No matter what time of the year you’re driving, you’ll likely come upon a vehicle pulled over on the shoulder or driving slowly. It could be a snowplow, tow truck, police car, or a stranded, broken-down car. No matter what the situation is, do you know what to do? And what about when you’re driving and hear sirens but don’t know which direction they’re coming from?
Here are some driving tips for you and your family.
During the winter months, snowplow drivers are busy keeping our roads in good driving condition. If it weren’t for them, there probably would be times we’d be unable to drive. If you come upon a snowplow, here are some things to remember:
1. Keep your cool. Let’s face it: the last thing anybody wants is to get stuck behind a plow that’s shooting snow into the air and dropping salt. However, it’s best to keep your composure. Aggressively trying to get by the plow could have dangerous and deadly consequences.
2. Don’t tailgate. When driving in poor weather, tailgating is the last thing you should do. Tailgating a snowplow will do you no good. More than likely, the driver can’t see you. And your aggressive behavior isn’t going to get the plow to move out of your way. It’s more likely that your car will get damaged.
3. Pass with caution. If there’s an opportunity to pass, do it cautiously. With all the equipment attached to the plow, the driver’s primary focus is on what’s in front of them, and it’s likely the driver won’t see you. Lastly, you should never pass in a no-passing zone, no matter the time of the year.
Tow trucks or maintenance equipment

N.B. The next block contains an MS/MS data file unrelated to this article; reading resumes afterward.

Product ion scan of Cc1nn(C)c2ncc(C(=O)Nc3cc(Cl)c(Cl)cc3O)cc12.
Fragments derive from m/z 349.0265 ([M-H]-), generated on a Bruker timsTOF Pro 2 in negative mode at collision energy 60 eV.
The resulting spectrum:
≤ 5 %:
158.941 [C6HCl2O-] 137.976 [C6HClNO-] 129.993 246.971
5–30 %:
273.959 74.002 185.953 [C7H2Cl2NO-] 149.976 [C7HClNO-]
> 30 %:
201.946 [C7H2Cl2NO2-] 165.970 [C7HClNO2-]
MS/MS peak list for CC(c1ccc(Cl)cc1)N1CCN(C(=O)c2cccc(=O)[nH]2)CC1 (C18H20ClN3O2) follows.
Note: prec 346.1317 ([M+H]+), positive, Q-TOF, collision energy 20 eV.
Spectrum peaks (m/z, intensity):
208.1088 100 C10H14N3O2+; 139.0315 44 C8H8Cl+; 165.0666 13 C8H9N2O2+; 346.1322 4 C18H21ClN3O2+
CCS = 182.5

Tow truck operators are out and about in all kinds of weather conditions. In addition, based on the situation, they’re likely not just sitting on the side of the road. They may be blocking one lane as they try to winch a car out of a ditch. Here are some things you can do to help:
1. Change lanes. If you’re on a four-lane roadway and come upon a tow truck with flashing lights, change lanes. This will give the tow truck operators more space to do their jobs and keep them safe.
2. Slow down. If you’re not on a four-lane road or unable to change lanes, reduce your speed significantly. If you’re in a state with “Mover Over or Slow Down” laws, be sure you’re familiar with them. Some states recommend driving 10-20 mph below the posted speed limit in these situations.
3. Don’t drive distracted. Driving distracted is foolish and dangerous. It’s a good idea to stay distraction-free, especially if you’re experiencing traffic congestion or approaching emergency or maintenance vehicles.
When you’re driving and you hear sirens, it’s crucial to figure out where it’s coming from and then make appropriate decisions. Unfortunately, for emergency crews, time is of the essence.
Here are some things you can do to help them out and possibly save someone’s life:
1. Cover the brake. By the number of people I see running red lights, it seems like many have forgotten a basic rule from driver’s education which is to cover the brake as you near an intersection. The same holds true for emergency vehicles. If you can hear them but can’t see them, it’s a good idea to cover your brake until you know where they are.
2. It’s best to pull over. It may seem like a good idea to turn the corner to get out of their way. However, if they follow you around the corner, that maneuver doesn’t work. It’s always best to pull over to the right side of the road and stop. If for some reason you can’t pull over and stop completely, slow down.
3. Don’t reach for your phone. If you’re passing an accident scene don’t pick up your phone. Not only can the distraction cause an accident, but it’s also simply disrespectful to the injured party.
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